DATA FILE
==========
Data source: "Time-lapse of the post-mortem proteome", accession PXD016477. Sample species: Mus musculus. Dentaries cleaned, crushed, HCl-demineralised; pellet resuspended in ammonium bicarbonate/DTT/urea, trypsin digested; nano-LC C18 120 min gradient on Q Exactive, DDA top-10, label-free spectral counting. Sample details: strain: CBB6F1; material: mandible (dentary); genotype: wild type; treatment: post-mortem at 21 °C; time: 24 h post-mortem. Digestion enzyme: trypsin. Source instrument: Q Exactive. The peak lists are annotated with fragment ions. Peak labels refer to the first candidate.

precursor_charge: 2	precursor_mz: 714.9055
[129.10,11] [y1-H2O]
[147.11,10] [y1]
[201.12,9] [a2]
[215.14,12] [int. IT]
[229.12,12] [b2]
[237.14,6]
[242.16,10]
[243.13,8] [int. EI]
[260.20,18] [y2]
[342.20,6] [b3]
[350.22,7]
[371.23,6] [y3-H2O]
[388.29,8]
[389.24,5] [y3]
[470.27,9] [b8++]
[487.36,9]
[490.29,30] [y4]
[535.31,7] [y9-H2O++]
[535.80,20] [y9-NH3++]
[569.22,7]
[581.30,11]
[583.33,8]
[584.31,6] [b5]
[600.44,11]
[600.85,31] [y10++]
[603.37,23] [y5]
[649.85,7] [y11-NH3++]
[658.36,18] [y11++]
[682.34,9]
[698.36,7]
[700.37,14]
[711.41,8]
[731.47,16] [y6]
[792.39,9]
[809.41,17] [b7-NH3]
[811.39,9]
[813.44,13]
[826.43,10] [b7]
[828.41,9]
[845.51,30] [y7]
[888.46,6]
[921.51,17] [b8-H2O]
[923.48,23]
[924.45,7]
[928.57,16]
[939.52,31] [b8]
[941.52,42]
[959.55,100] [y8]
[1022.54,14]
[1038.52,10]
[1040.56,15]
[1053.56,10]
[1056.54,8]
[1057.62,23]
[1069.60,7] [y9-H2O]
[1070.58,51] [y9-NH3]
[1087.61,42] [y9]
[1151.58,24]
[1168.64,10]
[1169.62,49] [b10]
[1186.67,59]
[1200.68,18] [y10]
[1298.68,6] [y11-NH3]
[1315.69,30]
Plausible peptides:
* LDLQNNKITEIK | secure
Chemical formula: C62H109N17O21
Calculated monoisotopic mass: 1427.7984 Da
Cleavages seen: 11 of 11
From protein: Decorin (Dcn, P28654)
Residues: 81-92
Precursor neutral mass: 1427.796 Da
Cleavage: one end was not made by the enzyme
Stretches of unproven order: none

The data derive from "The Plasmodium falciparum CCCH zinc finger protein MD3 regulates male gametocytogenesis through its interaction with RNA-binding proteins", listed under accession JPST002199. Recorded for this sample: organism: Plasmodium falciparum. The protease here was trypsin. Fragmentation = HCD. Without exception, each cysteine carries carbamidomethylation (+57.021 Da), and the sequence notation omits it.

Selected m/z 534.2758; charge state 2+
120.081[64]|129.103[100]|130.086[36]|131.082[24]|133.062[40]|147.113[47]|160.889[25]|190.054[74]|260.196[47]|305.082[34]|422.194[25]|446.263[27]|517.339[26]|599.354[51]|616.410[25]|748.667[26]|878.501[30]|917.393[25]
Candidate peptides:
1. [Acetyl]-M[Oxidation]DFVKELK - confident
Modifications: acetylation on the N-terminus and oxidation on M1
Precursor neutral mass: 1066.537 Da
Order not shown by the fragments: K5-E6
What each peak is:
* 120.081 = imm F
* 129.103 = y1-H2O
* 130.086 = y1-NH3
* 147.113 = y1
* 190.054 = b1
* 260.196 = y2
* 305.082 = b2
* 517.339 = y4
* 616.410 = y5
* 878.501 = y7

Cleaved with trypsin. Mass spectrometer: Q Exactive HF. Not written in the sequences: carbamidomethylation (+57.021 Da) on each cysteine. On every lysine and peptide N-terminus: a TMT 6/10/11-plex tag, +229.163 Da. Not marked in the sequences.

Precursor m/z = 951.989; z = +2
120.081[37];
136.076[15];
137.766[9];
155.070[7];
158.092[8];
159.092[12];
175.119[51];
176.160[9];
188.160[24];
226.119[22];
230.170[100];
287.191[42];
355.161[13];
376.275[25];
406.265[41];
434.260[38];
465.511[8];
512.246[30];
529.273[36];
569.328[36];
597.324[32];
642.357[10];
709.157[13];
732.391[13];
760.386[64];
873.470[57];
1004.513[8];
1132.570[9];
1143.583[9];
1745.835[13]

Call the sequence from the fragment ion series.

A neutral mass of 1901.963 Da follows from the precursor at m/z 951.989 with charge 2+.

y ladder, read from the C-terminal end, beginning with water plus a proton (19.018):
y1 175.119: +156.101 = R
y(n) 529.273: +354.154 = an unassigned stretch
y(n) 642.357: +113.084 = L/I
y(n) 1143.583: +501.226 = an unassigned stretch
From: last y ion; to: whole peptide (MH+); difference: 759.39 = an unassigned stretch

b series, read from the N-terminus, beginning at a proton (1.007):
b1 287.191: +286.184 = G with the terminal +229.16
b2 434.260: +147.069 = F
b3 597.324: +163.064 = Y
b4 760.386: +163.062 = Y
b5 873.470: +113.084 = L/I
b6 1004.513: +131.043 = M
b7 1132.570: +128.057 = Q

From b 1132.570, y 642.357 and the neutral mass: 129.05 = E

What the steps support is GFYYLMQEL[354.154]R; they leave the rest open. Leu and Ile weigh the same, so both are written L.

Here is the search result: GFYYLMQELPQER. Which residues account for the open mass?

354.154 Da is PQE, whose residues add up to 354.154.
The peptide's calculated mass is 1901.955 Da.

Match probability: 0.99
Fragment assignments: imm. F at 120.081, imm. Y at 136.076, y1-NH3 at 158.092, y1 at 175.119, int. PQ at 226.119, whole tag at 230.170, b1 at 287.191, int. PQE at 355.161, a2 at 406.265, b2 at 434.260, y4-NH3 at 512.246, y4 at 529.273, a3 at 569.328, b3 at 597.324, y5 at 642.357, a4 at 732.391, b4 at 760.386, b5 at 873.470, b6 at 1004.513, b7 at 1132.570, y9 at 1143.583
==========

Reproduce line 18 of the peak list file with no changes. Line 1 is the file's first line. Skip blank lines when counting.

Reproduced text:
[487.36,9]